This is an investigation into the aesthetic concepts and strategies used by judges at the Dancing England Rapper Tournament to evaluate rapper sword dancing. Using a form of video-assisted interview inspired I am working to create temporal-aesthetic “maps” of competition dances, through which I am able to identify and discuss the marked, “aesthetically dense” moments of dance in contrast to relatively unmarked space surrounding them.I am interested in the layers of intersubjective discourse that allow adjudicators to transform an aesthetic experience into a primarily quantitative evaluation. I follow this discourse from the official competition rules and guidelines, to openly discussed “common sense,” personal opinion, and finally unconscious bias. Using the maps of aesthetic importance as my guide, I investigate the shared and individual techniques of judging. I deal with the cognitive construction of the dance; whether as a sum of parts adding up to a score, or as a conceptualized ideal dance from which points may be deducted. I explore major points of divergence between different judges’ preferences and judging techniques as a result of personal dance history. Finally I will investigate the effect of my research on the structure of the competition itself and potential future investigation.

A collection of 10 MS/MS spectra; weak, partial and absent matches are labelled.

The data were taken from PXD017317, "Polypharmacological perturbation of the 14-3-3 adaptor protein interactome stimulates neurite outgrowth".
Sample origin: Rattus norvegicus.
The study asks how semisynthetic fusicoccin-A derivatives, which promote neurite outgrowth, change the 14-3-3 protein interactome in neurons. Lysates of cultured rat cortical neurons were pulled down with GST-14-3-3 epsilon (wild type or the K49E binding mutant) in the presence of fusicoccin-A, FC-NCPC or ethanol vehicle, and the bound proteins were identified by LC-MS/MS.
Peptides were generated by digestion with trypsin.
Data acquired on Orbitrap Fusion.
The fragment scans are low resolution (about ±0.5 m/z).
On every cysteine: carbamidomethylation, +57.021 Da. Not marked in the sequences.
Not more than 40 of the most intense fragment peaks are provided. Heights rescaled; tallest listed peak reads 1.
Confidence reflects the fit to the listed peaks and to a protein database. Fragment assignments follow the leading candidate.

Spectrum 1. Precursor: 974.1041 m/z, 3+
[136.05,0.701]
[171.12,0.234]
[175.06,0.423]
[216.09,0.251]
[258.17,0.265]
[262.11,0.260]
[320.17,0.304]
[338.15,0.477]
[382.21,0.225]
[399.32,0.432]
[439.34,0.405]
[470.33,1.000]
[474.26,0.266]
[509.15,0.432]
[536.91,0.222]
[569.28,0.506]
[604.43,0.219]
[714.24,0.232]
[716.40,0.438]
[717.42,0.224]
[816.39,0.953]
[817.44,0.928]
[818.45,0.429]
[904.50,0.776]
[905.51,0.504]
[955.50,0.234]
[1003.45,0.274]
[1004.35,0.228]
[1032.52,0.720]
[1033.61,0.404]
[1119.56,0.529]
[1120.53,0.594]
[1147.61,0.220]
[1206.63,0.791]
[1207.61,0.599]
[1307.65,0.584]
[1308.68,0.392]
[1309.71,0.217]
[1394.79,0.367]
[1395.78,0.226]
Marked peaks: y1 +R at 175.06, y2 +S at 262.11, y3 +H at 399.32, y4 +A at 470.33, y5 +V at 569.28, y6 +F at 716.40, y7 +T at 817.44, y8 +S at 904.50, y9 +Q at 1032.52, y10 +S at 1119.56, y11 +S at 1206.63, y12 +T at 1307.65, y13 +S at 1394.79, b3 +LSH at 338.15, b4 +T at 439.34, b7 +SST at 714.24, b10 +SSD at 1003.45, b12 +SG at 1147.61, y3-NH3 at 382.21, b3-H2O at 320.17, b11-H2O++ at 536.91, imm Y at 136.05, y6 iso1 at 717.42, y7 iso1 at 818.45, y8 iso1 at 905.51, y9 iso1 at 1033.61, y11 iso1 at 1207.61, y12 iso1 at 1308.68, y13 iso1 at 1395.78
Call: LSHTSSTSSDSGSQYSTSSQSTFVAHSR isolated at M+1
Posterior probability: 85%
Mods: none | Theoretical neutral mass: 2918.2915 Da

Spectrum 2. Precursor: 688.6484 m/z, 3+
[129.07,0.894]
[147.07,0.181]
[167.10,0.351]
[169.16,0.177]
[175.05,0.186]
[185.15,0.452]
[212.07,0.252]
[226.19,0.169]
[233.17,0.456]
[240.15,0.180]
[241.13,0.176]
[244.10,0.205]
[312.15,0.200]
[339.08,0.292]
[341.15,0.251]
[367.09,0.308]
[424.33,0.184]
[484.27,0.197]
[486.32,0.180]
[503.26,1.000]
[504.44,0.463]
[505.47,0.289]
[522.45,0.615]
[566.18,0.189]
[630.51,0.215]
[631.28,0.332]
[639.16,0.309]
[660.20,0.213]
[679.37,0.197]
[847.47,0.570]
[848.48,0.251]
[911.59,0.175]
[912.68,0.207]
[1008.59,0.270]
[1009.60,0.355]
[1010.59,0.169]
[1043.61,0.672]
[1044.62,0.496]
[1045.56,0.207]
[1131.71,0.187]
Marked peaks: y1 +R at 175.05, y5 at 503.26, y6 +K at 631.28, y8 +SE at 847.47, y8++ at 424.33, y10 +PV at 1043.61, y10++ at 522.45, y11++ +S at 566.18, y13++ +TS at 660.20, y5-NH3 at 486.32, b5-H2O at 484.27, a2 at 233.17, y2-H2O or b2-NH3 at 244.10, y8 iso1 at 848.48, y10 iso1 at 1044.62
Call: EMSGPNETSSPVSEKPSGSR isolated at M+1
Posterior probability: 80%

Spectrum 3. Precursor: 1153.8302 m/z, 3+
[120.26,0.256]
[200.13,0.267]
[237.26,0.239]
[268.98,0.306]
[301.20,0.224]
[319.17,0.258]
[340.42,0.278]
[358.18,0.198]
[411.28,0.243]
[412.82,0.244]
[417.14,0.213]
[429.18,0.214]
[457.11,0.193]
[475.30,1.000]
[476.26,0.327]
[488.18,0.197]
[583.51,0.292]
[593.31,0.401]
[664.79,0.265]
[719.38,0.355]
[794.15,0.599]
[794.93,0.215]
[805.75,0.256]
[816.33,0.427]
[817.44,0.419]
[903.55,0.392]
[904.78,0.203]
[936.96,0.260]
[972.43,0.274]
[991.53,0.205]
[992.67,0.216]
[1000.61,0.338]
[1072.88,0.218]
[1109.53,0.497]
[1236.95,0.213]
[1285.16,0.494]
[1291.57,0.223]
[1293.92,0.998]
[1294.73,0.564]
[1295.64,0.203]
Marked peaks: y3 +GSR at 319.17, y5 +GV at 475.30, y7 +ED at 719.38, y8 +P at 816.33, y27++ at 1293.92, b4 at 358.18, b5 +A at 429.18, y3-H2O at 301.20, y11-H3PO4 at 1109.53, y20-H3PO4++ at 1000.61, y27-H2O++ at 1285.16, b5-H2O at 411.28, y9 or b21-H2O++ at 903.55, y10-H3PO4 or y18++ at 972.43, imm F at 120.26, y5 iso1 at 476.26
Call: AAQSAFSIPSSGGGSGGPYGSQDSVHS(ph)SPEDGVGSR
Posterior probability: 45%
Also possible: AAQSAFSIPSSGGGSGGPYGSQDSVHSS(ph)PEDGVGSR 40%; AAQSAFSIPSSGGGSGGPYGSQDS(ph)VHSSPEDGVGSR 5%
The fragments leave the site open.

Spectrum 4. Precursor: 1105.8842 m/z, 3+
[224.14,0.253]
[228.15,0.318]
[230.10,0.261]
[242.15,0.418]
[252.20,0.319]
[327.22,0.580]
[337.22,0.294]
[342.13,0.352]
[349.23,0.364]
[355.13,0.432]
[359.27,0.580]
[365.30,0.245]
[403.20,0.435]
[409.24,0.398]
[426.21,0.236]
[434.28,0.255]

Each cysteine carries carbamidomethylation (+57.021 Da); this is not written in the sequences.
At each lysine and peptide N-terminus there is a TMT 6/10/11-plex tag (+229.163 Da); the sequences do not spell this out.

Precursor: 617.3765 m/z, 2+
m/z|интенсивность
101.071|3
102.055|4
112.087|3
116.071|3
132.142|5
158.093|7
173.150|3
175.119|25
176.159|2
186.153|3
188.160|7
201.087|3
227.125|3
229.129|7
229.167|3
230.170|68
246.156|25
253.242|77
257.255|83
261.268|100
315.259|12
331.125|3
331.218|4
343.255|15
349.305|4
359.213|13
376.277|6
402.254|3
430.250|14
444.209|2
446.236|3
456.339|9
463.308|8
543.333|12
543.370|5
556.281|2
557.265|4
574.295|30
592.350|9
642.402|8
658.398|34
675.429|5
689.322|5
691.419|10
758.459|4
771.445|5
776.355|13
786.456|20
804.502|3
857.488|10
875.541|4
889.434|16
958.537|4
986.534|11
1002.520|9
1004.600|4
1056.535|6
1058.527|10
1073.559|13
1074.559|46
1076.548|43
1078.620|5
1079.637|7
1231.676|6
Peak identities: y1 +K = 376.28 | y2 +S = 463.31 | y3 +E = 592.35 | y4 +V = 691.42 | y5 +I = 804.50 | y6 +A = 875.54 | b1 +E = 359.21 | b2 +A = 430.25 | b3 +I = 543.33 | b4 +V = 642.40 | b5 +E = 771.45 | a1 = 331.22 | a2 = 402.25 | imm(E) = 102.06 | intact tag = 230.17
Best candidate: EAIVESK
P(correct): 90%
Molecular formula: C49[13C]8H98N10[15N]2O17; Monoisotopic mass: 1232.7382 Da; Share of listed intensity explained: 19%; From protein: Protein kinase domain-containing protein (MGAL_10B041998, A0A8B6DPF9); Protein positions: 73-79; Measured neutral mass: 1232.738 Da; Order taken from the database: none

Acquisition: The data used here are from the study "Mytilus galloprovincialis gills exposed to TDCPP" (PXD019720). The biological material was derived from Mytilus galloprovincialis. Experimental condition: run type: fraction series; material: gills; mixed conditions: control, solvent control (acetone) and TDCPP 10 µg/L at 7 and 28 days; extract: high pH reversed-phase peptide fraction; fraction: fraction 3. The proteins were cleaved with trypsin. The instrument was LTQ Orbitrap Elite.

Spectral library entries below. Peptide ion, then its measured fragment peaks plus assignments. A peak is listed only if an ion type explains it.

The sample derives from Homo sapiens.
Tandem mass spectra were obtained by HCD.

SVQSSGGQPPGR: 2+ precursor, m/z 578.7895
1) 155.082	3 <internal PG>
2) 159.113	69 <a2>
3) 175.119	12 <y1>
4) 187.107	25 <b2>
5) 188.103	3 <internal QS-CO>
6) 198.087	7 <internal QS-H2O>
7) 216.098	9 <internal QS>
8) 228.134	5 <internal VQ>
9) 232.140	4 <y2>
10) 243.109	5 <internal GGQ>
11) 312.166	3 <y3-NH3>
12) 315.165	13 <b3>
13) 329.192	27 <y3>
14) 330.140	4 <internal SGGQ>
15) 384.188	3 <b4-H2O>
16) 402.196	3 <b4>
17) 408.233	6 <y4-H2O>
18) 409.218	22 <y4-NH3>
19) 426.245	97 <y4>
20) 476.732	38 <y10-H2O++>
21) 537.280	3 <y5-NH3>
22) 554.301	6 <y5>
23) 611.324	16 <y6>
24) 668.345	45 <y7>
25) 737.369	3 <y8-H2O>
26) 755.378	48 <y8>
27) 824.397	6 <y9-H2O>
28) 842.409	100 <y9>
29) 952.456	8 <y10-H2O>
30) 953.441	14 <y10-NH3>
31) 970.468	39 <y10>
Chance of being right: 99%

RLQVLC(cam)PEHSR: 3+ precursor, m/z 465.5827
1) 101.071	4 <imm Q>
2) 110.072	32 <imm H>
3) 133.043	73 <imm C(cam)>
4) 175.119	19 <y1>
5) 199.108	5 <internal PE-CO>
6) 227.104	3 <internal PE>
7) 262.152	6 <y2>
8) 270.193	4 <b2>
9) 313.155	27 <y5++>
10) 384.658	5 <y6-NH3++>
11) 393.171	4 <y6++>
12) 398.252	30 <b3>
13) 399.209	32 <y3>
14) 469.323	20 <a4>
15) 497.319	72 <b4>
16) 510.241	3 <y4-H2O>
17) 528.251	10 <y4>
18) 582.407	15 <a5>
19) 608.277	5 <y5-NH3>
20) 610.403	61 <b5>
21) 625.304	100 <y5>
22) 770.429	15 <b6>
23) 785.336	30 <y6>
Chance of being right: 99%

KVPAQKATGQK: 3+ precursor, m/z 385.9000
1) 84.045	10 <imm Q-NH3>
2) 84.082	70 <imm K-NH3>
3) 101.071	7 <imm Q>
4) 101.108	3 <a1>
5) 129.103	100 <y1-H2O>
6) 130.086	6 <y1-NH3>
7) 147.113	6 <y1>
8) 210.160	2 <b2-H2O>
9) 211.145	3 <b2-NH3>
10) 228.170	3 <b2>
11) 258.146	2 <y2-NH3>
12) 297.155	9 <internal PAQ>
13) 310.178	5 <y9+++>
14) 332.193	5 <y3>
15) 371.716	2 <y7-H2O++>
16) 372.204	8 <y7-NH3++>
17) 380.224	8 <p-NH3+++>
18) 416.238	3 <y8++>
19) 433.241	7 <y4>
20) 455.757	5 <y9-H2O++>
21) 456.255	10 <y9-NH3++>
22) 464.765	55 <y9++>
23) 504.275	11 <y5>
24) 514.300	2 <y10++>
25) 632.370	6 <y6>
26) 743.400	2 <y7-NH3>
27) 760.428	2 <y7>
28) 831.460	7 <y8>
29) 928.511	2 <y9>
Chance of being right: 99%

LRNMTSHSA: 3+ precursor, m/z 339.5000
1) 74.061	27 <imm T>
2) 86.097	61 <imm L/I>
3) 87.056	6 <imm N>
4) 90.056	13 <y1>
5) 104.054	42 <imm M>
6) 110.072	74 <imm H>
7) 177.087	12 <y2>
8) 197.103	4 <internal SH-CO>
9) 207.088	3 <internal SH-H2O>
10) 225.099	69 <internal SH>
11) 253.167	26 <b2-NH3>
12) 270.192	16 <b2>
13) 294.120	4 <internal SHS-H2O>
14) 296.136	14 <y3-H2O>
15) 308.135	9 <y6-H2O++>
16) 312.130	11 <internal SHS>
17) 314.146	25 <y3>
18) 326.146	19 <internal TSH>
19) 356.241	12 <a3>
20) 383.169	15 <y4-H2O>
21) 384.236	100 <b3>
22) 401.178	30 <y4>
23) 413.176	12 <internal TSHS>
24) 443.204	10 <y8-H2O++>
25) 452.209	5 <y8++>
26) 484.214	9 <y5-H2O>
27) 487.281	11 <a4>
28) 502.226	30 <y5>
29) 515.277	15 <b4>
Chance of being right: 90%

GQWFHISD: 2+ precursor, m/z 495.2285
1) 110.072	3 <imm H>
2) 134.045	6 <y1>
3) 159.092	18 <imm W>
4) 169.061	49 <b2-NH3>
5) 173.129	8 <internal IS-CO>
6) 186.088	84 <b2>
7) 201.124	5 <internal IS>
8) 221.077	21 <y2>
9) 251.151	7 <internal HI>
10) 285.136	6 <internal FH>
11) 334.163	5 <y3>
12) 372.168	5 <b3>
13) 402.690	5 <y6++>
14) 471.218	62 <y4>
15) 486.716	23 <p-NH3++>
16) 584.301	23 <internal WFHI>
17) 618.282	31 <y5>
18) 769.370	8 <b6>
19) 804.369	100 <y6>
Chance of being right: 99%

- About Sword Dancing
- Basque Country
- United Kingdom
Search Sword Dance!
Hilt and Point Sword Dancing is a traditional dance form found throughout Europe. While many sword dances have common themes, it is an incredibly diverse genre of dancing. Different countries use unique swords, music, costumes, figures, stories, footwork, and traditions in their sword dancing. On sword-dance.com you will find a range of dances with photos, history, analysis and other resources. It takes its foundations from a year-long Watson Fellowship by Jeremy Carter-Gordon